When I was a kid, my mom once took me out for burgers at one of my favorite local places. I was just old enough to start thinking of myself as something of a sophisticate, so I thought I’d try something new on the menu—I ordered the veggie burger. I was not thrilled with the result. It wasn’t meaty, it didn’t have any bite to it, it fell apart easily. But then, how was I to know? It said the word “burger”—right there on the menu—after all.
Well, mine was not the only disappointing run in with the so-called veggie burger. For years people have lamented the lack of a healthier alternative to beef in burgers. Yes, yes I know. No one is eating burgers for health. But wouldn’t it be nice if I could eat a burger and not…well…eat a burger?
Modern food science has heard that refrain from the American people, and answered with a new generation of meatless burgers. These new burgers are far from the make-it-in-a-blender-at-home bean burgers or their whole-oat cousins. They offer meaty flavor, meaty chew, the ability to sear and char them. They even employ vegetable juices so that they “bleed” pink while you cook and eat them.
But none of that matters if they can’t pass as a burger, does it? Here’s the thing, though: they can. Some people are actually fooled by them. Now, maybe you wouldn’t be. Maybe you know beef when you eat it and cannot be tricked by these veggie-protein replacements, but whatever you think of the new generation of meatless burgers, they are here to stay. So, we’re taking a look at how to cook them properly. Short answer? Cook them to temp! Just like a real burger.
Impossible burgers still need to be cooked to temp!
Despite the fact that these new burgers have no meat in them, they still need to be cooked to a proper internal temperature. The proteins that they are made of are not pleasant to eat raw but become more palatable as they cook and coagulate. Many of the major brands also imbue their burgers with flecks of vegetable fats such as coconut oil to replicate the juiciness of a real burger, and those need to be cooked to taste and feel right.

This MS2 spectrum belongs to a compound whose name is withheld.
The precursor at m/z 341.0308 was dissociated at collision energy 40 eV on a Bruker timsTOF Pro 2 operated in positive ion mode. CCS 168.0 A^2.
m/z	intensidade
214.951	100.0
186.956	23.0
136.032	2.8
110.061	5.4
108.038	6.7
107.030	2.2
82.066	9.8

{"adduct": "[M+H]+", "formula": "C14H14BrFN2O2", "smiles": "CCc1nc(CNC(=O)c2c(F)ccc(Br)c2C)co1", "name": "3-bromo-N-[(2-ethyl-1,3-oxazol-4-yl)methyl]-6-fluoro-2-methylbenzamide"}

Though the risk of food-borne illness is smaller for these burgers than for actual meat burgers, there is still some chance. They are made from legumes, grains, and vegetables, and those can become contaminated with pathogenic bacteria. Thus, cooking them thoroughly is also a safety issue.
Depending on the brand you buy, the recommended temperature for cooking these burgers can lie between 160°F and 165°F (71° and 74°C). To make sure you hit that temp just right, be sure to use thermometers like the Smoke X™ and the Thermapen® Mk4
How to cook meatless burgers: a dependable method
To cook the perfect meatless burger, follow the same method we recommend for cooking real-meat burgers: grill them in two stages. Two-stage cooking allows you to sneak up on doneness without zipping past it, ensuring a juicier final product.
To two-stage grill your burgers, heat one side of your grill on high, or, if using charcoal as we did, light your charcoal and gather it under only one side of the grill. Once the grill is heated, season your patties and place them on the side of the grill without heat. Set up the air probe of your Smoke X2™ or other cooking alarm to monitor the air temp of the pit, which you want to maintain between 350° and 400°F (177° and 204°C), and use the other probe to track the temperature of the burgers. Set the high-temp alarm for the burger-probe to 110°F (43°C) and cook with the lid closed. (Make sure your probe cables aren’t reaching across the direct heat side of the grill. That direct, high heat can burn the cables and ruin the probes.)
When the alarm on the burger sounds, remove the alarm probes and move the patties over to the high, direct-heat side of the grill to char during the last part of the cooking. Flip them occasionally during this time so that you get nice grill lines and charring. Also, start monitoring their internal temperature with your Thermapen. As you approach your final temp, you can dress the patties with your favorite cheese so that it melts on the heat. Once the patties hit 160° or 165° (71° of 74°C), remove them from the grill.
Top them just like burgers, and serve them up!
When we made these, I was skeptical. But they really are very meaty and quite good when you dress them up properly. And because we cooked them carefully to the right temperature, they were juicy while still having that tasty char flavor. If this had been served at that diner all those years ago, I might not have even noticed!
Give them a try sometime. If you cook them right, and to the right temperature, you may just be surprised.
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